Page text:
BY: CAROLINE ROLF
For more than 50 years, migrant workers come to Canada to tend to our fields, work in our orchards and toil inside our greenhouses. We may put a lot of thought into what produce we’re putting on our tables but we are quick to forget whose labour and sweat have really made it possible.
Migrant Dreams is a documentary that provides these workers with a voice to tell their stories. Filmmaker Min Sook Lee follows a group of migrants in Leamington, Ontario and the conditions the workers face both on and off the job. Screened at Toronto’s Hot Docs festival on May 1, the film investigates Canada’s Temporary Foreign Worker Program (TFWP)—a federal initiative that has been heavily scrutinized for allowing companies to hire foreign employees when they are unable to find willing Canadians to do the work. It’s a story of those indebted to their recruiters, exploited by the inability to claim labour rights.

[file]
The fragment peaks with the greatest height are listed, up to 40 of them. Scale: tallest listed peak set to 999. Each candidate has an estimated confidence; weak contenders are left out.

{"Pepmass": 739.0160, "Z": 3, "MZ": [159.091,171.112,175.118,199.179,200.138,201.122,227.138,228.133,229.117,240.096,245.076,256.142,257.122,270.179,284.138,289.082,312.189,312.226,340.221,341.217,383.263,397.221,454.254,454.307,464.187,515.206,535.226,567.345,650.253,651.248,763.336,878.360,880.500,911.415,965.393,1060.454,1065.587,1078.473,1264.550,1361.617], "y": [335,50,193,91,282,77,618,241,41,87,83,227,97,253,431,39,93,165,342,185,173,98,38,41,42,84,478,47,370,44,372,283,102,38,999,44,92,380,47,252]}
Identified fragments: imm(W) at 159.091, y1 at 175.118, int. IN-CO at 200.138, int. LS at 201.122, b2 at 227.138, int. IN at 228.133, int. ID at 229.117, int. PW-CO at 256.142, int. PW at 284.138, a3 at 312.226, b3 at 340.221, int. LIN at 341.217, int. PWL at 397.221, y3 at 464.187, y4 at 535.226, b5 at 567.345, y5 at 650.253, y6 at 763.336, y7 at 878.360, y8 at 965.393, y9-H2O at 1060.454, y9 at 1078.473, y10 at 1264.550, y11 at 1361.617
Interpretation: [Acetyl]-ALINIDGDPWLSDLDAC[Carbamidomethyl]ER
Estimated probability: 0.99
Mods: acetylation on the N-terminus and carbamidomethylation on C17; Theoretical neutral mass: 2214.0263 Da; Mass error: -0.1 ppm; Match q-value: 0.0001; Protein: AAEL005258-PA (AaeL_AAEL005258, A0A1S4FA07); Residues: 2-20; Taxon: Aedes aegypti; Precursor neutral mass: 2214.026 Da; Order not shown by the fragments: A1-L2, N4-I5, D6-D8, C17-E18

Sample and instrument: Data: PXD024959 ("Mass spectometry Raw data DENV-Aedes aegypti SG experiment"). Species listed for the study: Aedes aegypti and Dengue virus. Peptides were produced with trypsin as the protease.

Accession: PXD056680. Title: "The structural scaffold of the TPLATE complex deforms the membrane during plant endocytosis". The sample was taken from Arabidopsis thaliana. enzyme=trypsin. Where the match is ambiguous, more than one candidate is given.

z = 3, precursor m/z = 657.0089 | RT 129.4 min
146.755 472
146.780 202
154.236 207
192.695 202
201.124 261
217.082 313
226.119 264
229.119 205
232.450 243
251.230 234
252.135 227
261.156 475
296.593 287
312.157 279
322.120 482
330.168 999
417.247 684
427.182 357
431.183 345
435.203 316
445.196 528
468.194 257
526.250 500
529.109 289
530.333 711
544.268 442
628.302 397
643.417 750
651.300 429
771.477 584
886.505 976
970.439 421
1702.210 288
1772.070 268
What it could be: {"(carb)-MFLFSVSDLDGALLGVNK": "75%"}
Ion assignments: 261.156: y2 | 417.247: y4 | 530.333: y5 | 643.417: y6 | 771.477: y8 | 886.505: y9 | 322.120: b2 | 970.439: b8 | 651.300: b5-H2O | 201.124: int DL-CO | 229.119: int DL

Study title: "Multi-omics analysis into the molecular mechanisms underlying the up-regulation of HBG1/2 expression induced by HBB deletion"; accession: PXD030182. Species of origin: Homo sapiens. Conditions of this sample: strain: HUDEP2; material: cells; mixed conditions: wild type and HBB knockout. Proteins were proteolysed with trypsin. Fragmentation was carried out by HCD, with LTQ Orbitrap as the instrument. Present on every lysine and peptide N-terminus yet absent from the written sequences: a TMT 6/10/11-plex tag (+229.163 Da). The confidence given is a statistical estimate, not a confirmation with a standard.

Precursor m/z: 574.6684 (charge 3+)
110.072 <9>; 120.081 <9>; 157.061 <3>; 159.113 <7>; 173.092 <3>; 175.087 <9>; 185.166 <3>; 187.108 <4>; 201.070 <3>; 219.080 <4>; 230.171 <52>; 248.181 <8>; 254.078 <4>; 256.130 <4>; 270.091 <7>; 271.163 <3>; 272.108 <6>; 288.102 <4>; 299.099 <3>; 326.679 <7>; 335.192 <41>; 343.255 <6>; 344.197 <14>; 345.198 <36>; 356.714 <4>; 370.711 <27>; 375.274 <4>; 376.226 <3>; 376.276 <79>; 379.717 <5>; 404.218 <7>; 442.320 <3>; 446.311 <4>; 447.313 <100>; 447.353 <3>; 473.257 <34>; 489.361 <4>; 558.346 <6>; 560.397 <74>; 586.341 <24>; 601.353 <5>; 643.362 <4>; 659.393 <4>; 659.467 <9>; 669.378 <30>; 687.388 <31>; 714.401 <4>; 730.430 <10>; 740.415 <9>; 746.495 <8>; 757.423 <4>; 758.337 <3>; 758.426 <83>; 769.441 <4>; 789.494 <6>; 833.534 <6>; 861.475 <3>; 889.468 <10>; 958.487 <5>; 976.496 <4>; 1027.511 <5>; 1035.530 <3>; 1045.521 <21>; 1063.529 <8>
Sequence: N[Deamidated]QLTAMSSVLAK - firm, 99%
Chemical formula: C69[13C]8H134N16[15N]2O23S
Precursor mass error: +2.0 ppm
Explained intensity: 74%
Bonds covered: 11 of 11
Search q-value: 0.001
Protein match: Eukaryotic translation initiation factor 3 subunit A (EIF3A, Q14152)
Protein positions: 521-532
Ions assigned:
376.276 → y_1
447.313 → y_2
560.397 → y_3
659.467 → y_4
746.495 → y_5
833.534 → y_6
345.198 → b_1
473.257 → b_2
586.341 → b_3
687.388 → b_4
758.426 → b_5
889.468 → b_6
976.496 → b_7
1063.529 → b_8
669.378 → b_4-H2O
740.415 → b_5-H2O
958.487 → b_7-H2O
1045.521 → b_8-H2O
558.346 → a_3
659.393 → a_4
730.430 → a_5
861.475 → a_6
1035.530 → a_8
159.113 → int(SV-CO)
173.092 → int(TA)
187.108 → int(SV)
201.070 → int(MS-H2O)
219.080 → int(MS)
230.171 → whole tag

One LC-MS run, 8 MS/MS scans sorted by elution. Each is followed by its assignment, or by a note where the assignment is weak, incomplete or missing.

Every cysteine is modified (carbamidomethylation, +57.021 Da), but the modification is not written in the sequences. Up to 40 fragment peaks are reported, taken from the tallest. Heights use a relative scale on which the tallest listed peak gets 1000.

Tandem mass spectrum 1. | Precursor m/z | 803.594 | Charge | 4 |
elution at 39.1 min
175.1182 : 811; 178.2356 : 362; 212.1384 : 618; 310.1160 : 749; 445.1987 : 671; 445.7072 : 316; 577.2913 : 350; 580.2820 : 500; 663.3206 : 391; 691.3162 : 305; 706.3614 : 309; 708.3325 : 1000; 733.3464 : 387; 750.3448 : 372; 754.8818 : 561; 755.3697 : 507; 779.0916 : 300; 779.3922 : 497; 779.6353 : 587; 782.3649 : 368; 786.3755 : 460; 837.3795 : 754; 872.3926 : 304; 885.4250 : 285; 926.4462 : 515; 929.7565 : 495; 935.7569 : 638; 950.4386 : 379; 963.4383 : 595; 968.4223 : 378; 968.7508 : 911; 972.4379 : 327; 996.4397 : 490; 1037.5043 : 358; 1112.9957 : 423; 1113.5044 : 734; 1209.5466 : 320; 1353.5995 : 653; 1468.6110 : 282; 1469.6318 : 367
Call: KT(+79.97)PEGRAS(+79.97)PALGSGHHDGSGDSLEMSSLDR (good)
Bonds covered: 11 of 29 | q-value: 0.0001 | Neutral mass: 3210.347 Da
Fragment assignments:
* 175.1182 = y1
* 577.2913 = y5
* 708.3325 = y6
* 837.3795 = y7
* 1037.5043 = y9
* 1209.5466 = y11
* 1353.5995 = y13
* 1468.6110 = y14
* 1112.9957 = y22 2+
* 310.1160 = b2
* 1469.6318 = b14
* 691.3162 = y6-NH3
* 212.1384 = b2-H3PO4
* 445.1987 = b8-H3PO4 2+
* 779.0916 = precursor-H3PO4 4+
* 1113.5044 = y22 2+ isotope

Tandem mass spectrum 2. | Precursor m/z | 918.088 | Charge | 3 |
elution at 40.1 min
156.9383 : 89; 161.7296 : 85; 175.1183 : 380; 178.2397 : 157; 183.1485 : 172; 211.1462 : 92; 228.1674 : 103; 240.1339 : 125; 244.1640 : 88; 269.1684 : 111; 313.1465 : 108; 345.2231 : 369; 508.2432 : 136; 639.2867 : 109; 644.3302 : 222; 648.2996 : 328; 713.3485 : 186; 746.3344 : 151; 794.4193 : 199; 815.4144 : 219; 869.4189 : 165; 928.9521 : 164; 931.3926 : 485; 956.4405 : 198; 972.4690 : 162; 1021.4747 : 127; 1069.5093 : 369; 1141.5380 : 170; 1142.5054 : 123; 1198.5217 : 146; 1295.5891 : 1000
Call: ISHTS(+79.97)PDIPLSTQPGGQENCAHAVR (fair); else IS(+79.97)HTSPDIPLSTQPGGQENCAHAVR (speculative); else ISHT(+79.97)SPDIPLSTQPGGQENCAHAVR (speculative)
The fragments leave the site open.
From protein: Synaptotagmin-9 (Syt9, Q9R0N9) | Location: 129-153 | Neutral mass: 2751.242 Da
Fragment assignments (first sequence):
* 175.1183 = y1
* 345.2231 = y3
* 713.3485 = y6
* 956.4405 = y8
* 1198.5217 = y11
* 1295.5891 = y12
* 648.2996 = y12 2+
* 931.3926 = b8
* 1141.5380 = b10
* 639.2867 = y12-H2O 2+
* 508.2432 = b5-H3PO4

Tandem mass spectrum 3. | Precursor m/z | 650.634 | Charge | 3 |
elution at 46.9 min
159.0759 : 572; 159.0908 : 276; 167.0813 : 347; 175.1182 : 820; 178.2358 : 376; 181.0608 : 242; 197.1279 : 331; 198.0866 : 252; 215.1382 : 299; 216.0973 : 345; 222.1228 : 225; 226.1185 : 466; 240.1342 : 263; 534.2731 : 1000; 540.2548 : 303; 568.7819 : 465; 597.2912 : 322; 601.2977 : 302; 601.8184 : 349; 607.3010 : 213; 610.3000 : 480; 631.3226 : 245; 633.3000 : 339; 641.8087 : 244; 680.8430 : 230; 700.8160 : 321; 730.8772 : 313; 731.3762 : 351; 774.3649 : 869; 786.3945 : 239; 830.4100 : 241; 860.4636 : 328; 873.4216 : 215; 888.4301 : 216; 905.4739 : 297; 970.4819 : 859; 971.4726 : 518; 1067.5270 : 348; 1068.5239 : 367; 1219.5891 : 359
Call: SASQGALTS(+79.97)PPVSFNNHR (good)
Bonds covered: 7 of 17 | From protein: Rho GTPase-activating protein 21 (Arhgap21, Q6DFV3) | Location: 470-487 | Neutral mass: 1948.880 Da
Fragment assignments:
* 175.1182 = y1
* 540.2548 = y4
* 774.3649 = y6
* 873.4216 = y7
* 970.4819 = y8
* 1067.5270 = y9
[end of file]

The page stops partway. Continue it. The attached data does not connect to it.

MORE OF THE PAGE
“When people talk about buying organic, buying local, I think it’s a really shortsighted viewpoint because it doesn’t factor in who is doing the work,” Lee says. “Yes, it’s important to buy local, but also to think about labour issues. Are the people in the local farms and local work sites being treated properly?”
If you have seen this program in the news before, it likely begs the question, “Are these foreign workers stealing paycheques from hard-working Canadians?” The activist documentary reveals that the women are coming to Canada for a better economic opportunity but find themselves in a corrupt system, terrified of losing their jobs and being deported when their contract runs out. Migrant Dreams sheds light on an uncomfortable truth and pushes for change, but above all it asks one question: Why must these workers be temporary? If they are filling a labour gap, why aren’t they provided the opportunity to fill it permanently?